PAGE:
Stakeholders in Durban, the largest city in the South African province of KwaZulu-Natal have allayed fears of further attacks following the recent xenophobic violence in a part of the city.
The stakeholders in a statement made available to OrijoReporter assured foreigners of safety despite the recent violence directed at some of them in a part of the city, adding that South Africa “stands firmly against all intolerances such as racism, xenophobia, homophobia and sexism.”
The statement reads in part, “We continue to condemn the senseless violence and call for constructive dialogue to take place.
“Government’s interventions to ensure that all major business activities continue in affected areas are yielding positive results as more police have been deployed to arrest perpetrators involved in these criminal acts.
“Premier Senzo Mchunu and Mayor James Nxumalo are engaging with communities and foreign nationals, promoting tolerance and social cohesion to deal with the root causes of the current situation.
“Major events such as the Tourism Indaba, running from 9- 11 May 2015 in Durban will not be affected by actions of a group of criminals who undermine the rule of law.
“The recent isolated incidents of violence should not deter exhibitors, buyers and delegates from the African continent and other parts of the world from visiting Durban and participating in the biggest travel and tourism show.
“An inter-ministerial committee has been formed to combat the current wave of violence.
“The committee consists of the departments of Home Affairs Minister Malusi Gigaba, Police Minister Nkosinathi Nhleko and State Security Minister David Mahlobo, which would also advise on the best way to reintegrate displaced foreigners back into the communities.”
Mahlobo said additional security personnel have been deployed not only to create a more stable situation in affected areas but to react swiftly upon receiving alerts of eminent violence before the incidents occur.
Last Thursday, political leaders, clergymen, non-government organisations, religious and civil society groups united during the peace march organised by the KwaZulu-Natal government and denounced the violence that has plagued the City.
The march was to demonstrate that the majority of South Africans were against the attacks on foreign nationals and urge both locals and foreign nationals not to resolve to violence but to address issues amicably.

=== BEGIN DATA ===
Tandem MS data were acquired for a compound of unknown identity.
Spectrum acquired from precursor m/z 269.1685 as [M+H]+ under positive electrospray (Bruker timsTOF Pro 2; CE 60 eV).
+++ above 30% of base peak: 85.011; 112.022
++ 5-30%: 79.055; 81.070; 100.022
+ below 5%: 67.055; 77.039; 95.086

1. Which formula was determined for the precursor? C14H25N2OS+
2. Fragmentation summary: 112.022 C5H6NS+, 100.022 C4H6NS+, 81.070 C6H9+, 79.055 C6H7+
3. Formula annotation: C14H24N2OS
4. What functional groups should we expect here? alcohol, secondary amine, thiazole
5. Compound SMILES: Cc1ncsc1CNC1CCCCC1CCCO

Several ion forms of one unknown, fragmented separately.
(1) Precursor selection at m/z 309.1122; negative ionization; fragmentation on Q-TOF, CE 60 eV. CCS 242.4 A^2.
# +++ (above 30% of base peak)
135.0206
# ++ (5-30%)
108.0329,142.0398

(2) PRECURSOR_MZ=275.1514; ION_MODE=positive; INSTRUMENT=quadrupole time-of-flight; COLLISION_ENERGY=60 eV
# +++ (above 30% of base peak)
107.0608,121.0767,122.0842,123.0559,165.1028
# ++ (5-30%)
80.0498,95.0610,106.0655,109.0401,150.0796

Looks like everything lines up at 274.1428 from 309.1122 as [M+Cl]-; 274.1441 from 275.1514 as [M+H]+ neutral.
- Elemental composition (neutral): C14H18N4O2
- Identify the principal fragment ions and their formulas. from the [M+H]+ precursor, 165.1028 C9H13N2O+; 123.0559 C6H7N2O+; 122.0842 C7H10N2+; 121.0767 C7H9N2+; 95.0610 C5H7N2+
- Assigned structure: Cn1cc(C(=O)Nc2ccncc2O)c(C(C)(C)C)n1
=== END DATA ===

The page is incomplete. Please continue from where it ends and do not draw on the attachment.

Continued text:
Mahlobo vowed that government is on top of the situation and that police will continue to monitor and fight the “criminal elements” in our society who do not want to see development in the country.
Mchunu has highlighted the role other African nations played in the liberation of South Africa.
“By providing a platform for the activities of the liberation movement to continue, these African countries directly contributed to the attainment of our freedom in South Africa,” said Mchunu.
On behalf of the KwaZulu-Natal government Mchunu has also apologised to all foreign nationals in the country for the attacks they have suffered at the hands of criminals.
“Security is being tightened in Durban and neighbouring municipalities and we are receiving tip-offs about some groups that want the violence to continue. Those criminals will be dealt with,” warned Mchunu.
Nxumalo has given the reassurance that operations in Durban are beginning to normalise, therefore visitors and delegates should not change their plans to visit Durban.
“We have to maintain high levels of safety in our City. We are working with the Police to ensure that opportunistic criminals face the full might of the law,” said Nxumalo.
Nxumalo stressed that the Africa tourism market is very crucial for the economic viability of Durban.
“In 2014, 13 percent of visitors from Zimbabwe came to Durban and 12 percent were from Zambia. Exponential growth is being recorded from most of the African cities. Importantly, Indaba 2014 gave a platform to 24 African destinations to do business with quality buyers, in an environment attuned to the remarkable inbound tourist growth of a continent,” he said.